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World Health Day 2014 - Small Bite, Big Threat


As the global community marks the World Health Day today, World Health organization (WHO) is highlighting the serious and increasing threat of vector-borne diseases to human health, especially through Mosquito bites; with the slogan “Small Bite, Big Threat”.

World Health Day is celebrated on 7 April every year to mark the anniversary of the founding of WHO in 1948. Each year a theme is selected that highlights a priority area of public health. The Day provides an opportunity for individuals in every community to get involved in activities that can lead to better health.

This year’s theme focuses on the need for people to be health conscious, particularly as vector-borne diseases continues to threaten human health.

According to WHO, more than half the world’s population is at risk from diseases such as malaria, dengue, leishmaniasis, Lyme disease, schistosomiasis, and yellow fever, carried by mosquitoes, flies, ticks, water snails and other vectors. Every year, more than one billion people are infected and more than one million die from vector-borne diseases.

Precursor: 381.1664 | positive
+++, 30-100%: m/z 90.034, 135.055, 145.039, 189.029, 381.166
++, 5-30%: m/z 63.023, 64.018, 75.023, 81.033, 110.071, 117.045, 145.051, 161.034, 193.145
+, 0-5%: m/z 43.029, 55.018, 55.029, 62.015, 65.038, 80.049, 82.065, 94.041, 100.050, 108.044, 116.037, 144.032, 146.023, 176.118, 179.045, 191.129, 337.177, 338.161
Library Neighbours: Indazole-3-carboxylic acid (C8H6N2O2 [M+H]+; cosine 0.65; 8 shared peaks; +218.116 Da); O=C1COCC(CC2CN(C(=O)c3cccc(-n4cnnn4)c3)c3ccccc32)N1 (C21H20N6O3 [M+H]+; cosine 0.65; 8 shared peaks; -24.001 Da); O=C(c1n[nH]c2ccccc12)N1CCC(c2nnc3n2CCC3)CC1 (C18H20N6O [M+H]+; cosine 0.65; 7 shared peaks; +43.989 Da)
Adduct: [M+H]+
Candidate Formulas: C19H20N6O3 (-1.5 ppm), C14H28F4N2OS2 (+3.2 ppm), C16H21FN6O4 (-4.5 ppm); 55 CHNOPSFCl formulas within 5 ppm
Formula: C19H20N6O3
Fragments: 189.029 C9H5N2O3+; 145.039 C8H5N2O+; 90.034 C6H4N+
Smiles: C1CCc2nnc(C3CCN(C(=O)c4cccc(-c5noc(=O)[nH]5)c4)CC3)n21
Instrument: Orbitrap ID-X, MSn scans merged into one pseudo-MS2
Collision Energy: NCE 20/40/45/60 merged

For instance, based on WHO’s latest estimates released in December 2013, there were about 207 million cases of malaria in 2012 and an estimated 627 000 deaths. Most deaths according to the report, occur among children living in Africa where a child dies every minute from malaria.

Vector-borne diseases affect the poorest populations, particularly where there is a lack of access to adequate housing, safe drinking water and sanitation. Malnourished people and those with weakened immunity are especially susceptible. Schistosomiasis, transmitted by water snails, is the most widespread of all vector-borne diseases, affecting almost 240 million people worldwide. Children living and playing near infested water are particularly vulnerable to this disease which causes anaemia and a reduced ability to learn.

These diseases are entirely preventable. WHO is therefore calling for a renewed focus on vector control and better provision of safe water, sanitation and hygiene.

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